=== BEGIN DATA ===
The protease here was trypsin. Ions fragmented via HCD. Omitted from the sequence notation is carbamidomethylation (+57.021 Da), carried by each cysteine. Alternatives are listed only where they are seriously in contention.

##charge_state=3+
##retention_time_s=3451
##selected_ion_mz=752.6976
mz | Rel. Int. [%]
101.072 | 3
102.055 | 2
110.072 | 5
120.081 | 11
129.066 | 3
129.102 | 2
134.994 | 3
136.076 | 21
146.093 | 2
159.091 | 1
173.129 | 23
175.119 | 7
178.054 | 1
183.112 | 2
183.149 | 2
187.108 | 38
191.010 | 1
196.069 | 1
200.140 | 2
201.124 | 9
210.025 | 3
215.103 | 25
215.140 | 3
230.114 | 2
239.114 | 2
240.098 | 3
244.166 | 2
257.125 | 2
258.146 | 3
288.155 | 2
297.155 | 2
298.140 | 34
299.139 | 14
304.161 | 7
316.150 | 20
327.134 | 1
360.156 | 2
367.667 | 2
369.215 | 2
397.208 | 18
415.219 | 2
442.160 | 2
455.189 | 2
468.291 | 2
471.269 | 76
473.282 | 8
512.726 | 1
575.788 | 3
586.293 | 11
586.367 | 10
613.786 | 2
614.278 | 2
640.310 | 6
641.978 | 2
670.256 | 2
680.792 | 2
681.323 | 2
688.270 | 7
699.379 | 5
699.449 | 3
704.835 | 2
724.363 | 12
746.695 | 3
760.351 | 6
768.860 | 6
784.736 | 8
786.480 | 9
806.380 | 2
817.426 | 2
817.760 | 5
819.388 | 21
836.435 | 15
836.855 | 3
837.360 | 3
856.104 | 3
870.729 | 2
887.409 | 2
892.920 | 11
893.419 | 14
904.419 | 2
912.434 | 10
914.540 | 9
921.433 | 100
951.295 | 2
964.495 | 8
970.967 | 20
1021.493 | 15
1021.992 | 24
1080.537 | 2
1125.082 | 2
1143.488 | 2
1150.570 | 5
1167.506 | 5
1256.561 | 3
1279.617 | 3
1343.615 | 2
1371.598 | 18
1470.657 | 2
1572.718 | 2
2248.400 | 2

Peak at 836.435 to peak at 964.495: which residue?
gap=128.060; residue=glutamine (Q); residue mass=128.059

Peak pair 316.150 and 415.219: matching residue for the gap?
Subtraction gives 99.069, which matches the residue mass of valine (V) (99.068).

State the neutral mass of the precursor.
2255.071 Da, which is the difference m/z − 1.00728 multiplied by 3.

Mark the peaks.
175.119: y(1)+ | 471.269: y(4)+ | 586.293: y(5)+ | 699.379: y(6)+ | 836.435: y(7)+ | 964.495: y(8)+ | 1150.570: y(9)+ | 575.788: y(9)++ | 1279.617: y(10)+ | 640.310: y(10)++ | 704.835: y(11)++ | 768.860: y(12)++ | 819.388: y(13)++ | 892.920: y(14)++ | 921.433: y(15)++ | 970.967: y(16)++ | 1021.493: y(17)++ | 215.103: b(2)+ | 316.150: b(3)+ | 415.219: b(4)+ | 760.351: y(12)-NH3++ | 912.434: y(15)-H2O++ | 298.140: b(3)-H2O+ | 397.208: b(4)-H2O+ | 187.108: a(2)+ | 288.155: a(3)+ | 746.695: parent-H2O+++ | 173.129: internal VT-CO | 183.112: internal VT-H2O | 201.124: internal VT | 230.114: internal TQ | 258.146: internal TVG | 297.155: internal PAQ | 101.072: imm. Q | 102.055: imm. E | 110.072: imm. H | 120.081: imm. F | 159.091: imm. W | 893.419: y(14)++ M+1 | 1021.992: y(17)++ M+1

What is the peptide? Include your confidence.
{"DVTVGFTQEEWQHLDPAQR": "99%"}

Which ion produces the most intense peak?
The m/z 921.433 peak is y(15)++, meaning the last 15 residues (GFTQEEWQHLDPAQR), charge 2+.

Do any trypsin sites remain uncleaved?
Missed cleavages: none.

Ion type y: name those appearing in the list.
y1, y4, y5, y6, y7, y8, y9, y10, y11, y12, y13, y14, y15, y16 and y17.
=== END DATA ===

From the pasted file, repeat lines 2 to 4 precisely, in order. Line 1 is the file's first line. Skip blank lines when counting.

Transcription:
##charge_state=3+
##retention_time_s=3451
##selected_ion_mz=752.6976